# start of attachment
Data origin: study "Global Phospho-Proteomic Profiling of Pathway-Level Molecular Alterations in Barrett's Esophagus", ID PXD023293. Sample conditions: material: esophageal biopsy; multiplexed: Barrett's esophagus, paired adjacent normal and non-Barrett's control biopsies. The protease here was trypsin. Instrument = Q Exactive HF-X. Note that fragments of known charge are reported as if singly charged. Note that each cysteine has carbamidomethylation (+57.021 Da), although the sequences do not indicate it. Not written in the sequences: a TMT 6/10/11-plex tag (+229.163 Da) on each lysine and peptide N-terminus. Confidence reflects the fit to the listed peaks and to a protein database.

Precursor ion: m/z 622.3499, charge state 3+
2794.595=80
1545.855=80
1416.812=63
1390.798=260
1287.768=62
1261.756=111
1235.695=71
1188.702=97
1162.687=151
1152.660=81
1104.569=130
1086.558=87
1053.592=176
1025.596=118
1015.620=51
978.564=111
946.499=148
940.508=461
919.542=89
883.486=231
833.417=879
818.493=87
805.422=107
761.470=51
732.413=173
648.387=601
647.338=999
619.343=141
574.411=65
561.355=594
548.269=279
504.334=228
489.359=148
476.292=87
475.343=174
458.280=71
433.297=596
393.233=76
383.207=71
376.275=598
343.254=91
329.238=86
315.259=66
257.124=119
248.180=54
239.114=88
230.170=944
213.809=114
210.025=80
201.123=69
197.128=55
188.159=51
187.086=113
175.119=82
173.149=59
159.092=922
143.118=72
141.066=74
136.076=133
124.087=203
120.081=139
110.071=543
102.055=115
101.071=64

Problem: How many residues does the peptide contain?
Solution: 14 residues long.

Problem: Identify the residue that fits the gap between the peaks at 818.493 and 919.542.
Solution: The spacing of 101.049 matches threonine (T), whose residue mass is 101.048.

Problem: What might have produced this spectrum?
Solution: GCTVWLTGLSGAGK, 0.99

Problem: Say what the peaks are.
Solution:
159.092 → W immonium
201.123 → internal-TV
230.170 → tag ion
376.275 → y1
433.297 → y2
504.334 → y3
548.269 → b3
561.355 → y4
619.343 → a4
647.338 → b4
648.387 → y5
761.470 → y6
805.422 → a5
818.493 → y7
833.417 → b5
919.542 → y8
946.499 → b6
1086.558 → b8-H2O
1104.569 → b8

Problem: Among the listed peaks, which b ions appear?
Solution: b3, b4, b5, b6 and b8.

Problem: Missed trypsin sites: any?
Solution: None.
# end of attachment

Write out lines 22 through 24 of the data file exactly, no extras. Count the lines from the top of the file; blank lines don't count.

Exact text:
883.486=231
833.417=879
818.493=87